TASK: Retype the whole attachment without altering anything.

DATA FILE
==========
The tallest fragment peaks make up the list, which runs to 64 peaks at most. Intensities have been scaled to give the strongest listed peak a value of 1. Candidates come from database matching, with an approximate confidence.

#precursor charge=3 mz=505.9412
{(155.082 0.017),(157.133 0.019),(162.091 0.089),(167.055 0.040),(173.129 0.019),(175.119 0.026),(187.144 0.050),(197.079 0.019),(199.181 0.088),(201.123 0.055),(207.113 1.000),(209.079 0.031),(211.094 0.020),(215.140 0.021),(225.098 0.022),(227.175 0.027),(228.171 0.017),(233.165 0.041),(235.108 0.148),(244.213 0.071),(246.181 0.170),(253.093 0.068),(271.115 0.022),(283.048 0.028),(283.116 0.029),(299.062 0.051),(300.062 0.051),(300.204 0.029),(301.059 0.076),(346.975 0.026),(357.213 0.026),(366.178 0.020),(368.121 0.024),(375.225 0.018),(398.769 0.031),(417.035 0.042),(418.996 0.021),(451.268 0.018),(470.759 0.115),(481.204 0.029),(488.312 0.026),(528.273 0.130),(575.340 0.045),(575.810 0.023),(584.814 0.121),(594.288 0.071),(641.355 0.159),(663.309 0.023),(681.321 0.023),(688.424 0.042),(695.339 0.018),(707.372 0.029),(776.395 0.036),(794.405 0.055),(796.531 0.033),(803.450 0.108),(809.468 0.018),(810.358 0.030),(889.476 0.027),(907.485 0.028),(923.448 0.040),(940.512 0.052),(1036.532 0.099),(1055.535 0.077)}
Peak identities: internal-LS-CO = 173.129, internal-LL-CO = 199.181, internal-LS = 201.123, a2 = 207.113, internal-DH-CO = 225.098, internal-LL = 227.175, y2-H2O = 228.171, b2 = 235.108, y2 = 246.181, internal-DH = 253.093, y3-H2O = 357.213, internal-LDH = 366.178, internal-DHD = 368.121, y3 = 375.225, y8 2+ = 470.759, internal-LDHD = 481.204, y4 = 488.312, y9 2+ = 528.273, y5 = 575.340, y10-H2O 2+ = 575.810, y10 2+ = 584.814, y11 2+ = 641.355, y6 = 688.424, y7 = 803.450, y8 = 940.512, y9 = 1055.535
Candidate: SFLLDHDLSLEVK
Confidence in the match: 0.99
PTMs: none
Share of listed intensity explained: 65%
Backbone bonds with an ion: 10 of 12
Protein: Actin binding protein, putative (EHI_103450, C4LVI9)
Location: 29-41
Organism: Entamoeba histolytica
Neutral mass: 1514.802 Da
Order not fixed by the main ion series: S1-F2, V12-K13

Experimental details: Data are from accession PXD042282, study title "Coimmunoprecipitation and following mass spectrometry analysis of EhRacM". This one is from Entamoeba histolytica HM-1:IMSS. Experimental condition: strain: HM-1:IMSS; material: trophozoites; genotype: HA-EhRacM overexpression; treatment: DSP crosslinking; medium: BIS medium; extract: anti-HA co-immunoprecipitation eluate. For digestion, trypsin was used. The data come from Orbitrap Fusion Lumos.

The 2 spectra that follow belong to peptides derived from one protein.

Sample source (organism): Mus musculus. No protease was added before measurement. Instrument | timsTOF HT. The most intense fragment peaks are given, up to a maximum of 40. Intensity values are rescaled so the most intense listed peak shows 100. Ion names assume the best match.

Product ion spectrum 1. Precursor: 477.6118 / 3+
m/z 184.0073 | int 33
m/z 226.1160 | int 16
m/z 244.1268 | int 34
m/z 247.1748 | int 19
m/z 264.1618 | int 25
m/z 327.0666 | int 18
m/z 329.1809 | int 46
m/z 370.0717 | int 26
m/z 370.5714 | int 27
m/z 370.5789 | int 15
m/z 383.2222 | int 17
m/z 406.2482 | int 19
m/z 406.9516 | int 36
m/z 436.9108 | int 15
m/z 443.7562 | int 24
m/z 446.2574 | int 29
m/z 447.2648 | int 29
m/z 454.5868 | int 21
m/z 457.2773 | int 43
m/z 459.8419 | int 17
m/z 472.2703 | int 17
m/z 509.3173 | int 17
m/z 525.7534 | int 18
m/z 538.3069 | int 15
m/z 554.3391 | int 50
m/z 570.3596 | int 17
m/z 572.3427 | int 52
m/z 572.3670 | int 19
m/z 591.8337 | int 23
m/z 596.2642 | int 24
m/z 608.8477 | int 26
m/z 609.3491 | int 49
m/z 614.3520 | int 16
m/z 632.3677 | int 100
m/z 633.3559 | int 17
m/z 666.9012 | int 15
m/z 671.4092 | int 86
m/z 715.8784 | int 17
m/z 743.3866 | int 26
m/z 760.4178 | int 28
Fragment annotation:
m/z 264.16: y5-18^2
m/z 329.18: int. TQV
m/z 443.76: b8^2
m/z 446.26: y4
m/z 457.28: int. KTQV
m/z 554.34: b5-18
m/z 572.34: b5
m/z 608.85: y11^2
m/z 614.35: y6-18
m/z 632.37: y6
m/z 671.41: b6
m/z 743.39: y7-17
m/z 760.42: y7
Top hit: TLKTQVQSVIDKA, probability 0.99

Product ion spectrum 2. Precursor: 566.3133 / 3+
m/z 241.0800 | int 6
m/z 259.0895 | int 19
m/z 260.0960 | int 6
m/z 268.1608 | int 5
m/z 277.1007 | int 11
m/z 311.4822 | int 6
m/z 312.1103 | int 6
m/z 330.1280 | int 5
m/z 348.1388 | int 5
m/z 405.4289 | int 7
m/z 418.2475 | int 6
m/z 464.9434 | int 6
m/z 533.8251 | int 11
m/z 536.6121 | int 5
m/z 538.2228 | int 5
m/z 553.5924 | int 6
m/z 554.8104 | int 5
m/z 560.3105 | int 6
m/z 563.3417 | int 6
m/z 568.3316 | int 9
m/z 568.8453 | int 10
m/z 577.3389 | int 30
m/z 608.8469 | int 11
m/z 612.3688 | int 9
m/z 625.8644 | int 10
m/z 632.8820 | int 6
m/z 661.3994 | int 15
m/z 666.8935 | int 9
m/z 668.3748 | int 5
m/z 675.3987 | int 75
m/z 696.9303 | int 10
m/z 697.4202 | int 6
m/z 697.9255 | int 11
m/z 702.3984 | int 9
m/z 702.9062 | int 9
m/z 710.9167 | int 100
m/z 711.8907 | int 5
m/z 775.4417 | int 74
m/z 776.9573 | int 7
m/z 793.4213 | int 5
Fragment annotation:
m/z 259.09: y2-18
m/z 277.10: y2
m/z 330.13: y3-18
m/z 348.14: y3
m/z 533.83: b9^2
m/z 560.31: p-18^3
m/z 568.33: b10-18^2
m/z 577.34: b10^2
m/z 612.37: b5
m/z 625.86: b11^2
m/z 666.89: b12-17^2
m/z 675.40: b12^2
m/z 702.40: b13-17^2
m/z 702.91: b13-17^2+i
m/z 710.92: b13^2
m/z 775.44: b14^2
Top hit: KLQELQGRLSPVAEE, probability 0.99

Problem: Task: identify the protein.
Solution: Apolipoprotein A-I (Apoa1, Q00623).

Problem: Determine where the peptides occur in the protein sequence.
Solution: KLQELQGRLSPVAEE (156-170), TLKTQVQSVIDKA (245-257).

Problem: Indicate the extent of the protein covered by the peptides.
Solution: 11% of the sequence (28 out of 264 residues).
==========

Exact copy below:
The tallest fragment peaks make up the list, which runs to 64 peaks at most. Intensities have been scaled to give the strongest listed peak a value of 1. Candidates come from database matching, with an approximate confidence.

#precursor charge=3 mz=505.9412
{(155.082 0.017),(157.133 0.019),(162.091 0.089),(167.055 0.040),(173.129 0.019),(175.119 0.026),(187.144 0.050),(197.079 0.019),(199.181 0.088),(201.123 0.055),(207.113 1.000),(209.079 0.031),(211.094 0.020),(215.140 0.021),(225.098 0.022),(227.175 0.027),(228.171 0.017),(233.165 0.041),(235.108 0.148),(244.213 0.071),(246.181 0.170),(253.093 0.068),(271.115 0.022),(283.048 0.028),(283.116 0.029),(299.062 0.051),(300.062 0.051),(300.204 0.029),(301.059 0.076),(346.975 0.026),(357.213 0.026),(366.178 0.020),(368.121 0.024),(375.225 0.018),(398.769 0.031),(417.035 0.042),(418.996 0.021),(451.268 0.018),(470.759 0.115),(481.204 0.029),(488.312 0.026),(528.273 0.130),(575.340 0.045),(575.810 0.023),(584.814 0.121),(594.288 0.071),(641.355 0.159),(663.309 0.023),(681.321 0.023),(688.424 0.042),(695.339 0.018),(707.372 0.029),(776.395 0.036),(794.405 0.055),(796.531 0.033),(803.450 0.108),(809.468 0.018),(810.358 0.030),(889.476 0.027),(907.485 0.028),(923.448 0.040),(940.512 0.052),(1036.532 0.099),(1055.535 0.077)}
Peak identities: internal-LS-CO = 173.129, internal-LL-CO = 199.181, internal-LS = 201.123, a2 = 207.113, internal-DH-CO = 225.098, internal-LL = 227.175, y2-H2O = 228.171, b2 = 235.108, y2 = 246.181, internal-DH = 253.093, y3-H2O = 357.213, internal-LDH = 366.178, internal-DHD = 368.121, y3 = 375.225, y8 2+ = 470.759, internal-LDHD = 481.204, y4 = 488.312, y9 2+ = 528.273, y5 = 575.340, y10-H2O 2+ = 575.810, y10 2+ = 584.814, y11 2+ = 641.355, y6 = 688.424, y7 = 803.450, y8 = 940.512, y9 = 1055.535
Candidate: SFLLDHDLSLEVK
Confidence in the match: 0.99
PTMs: none
Share of listed intensity explained: 65%
Backbone bonds with an ion: 10 of 12
Protein: Actin binding protein, putative (EHI_103450, C4LVI9)
Location: 29-41
Organism: Entamoeba histolytica
Neutral mass: 1514.802 Da
Order not fixed by the main ion series: S1-F2, V12-K13

Experimental details: Data are from accession PXD042282, study title "Coimmunoprecipitation and following mass spectrometry analysis of EhRacM". This one is from Entamoeba histolytica HM-1:IMSS. Experimental condition: strain: HM-1:IMSS; material: trophozoites; genotype: HA-EhRacM overexpression; treatment: DSP crosslinking; medium: BIS medium; extract: anti-HA co-immunoprecipitation eluate. For digestion, trypsin was used. The data come from Orbitrap Fusion Lumos.

The 2 spectra that follow belong to peptides derived from one protein.

Sample source (organism): Mus musculus. No protease was added before measurement. Instrument | timsTOF HT. The most intense fragment peaks are given, up to a maximum of 40. Intensity values are rescaled so the most intense listed peak shows 100. Ion names assume the best match.

Product ion spectrum 1. Precursor: 477.6118 / 3+
m/z 184.0073 | int 33
m/z 226.1160 | int 16
m/z 244.1268 | int 34
m/z 247.1748 | int 19
m/z 264.1618 | int 25
m/z 327.0666 | int 18
m/z 329.1809 | int 46
m/z 370.0717 | int 26
m/z 370.5714 | int 27
m/z 370.5789 | int 15
m/z 383.2222 | int 17
m/z 406.2482 | int 19
m/z 406.9516 | int 36
m/z 436.9108 | int 15
m/z 443.7562 | int 24
m/z 446.2574 | int 29
m/z 447.2648 | int 29
m/z 454.5868 | int 21
m/z 457.2773 | int 43
m/z 459.8419 | int 17
m/z 472.2703 | int 17
m/z 509.3173 | int 17
m/z 525.7534 | int 18
m/z 538.3069 | int 15
m/z 554.3391 | int 50
m/z 570.3596 | int 17
m/z 572.3427 | int 52
m/z 572.3670 | int 19
m/z 591.8337 | int 23
m/z 596.2642 | int 24
m/z 608.8477 | int 26
m/z 609.3491 | int 49
m/z 614.3520 | int 16
m/z 632.3677 | int 100
m/z 633.3559 | int 17
m/z 666.9012 | int 15
m/z 671.4092 | int 86
m/z 715.8784 | int 17
m/z 743.3866 | int 26
m/z 760.4178 | int 28
Fragment annotation:
m/z 264.16: y5-18^2
m/z 329.18: int. TQV
m/z 443.76: b8^2
m/z 446.26: y4
m/z 457.28: int. KTQV
m/z 554.34: b5-18
m/z 572.34: b5
m/z 608.85: y11^2
m/z 614.35: y6-18
m/z 632.37: y6
m/z 671.41: b6
m/z 743.39: y7-17
m/z 760.42: y7
Top hit: TLKTQVQSVIDKA, probability 0.99

Product ion spectrum 2. Precursor: 566.3133 / 3+
m/z 241.0800 | int 6
m/z 259.0895 | int 19
m/z 260.0960 | int 6
m/z 268.1608 | int 5
m/z 277.1007 | int 11
m/z 311.4822 | int 6
m/z 312.1103 | int 6
m/z 330.1280 | int 5
m/z 348.1388 | int 5
m/z 405.4289 | int 7
m/z 418.2475 | int 6
m/z 464.9434 | int 6
m/z 533.8251 | int 11
m/z 536.6121 | int 5
m/z 538.2228 | int 5
m/z 553.5924 | int 6
m/z 554.8104 | int 5
m/z 560.3105 | int 6
m/z 563.3417 | int 6
m/z 568.3316 | int 9
m/z 568.8453 | int 10
m/z 577.3389 | int 30
m/z 608.8469 | int 11
m/z 612.3688 | int 9
m/z 625.8644 | int 10
m/z 632.8820 | int 6
m/z 661.3994 | int 15
m/z 666.8935 | int 9
m/z 668.3748 | int 5
m/z 675.3987 | int 75
m/z 696.9303 | int 10
m/z 697.4202 | int 6
m/z 697.9255 | int 11
m/z 702.3984 | int 9
m/z 702.9062 | int 9
m/z 710.9167 | int 100
m/z 711.8907 | int 5
m/z 775.4417 | int 74
m/z 776.9573 | int 7
m/z 793.4213 | int 5
Fragment annotation:
m/z 259.09: y2-18
m/z 277.10: y2
m/z 330.13: y3-18
m/z 348.14: y3
m/z 533.83: b9^2
m/z 560.31: p-18^3
m/z 568.33: b10-18^2
m/z 577.34: b10^2
m/z 612.37: b5
m/z 625.86: b11^2
m/z 666.89: b12-17^2
m/z 675.40: b12^2
m/z 702.40: b13-17^2
m/z 702.91: b13-17^2+i
m/z 710.92: b13^2
m/z 775.44: b14^2
Top hit: KLQELQGRLSPVAEE, probability 0.99

Problem: Task: identify the protein.
Solution: Apolipoprotein A-I (Apoa1, Q00623).

Problem: Determine where the peptides occur in the protein sequence.
Solution: KLQELQGRLSPVAEE (156-170), TLKTQVQSVIDKA (245-257).

Problem: Indicate the extent of the protein covered by the peptides.
Solution: 11% of the sequence (28 out of 264 residues).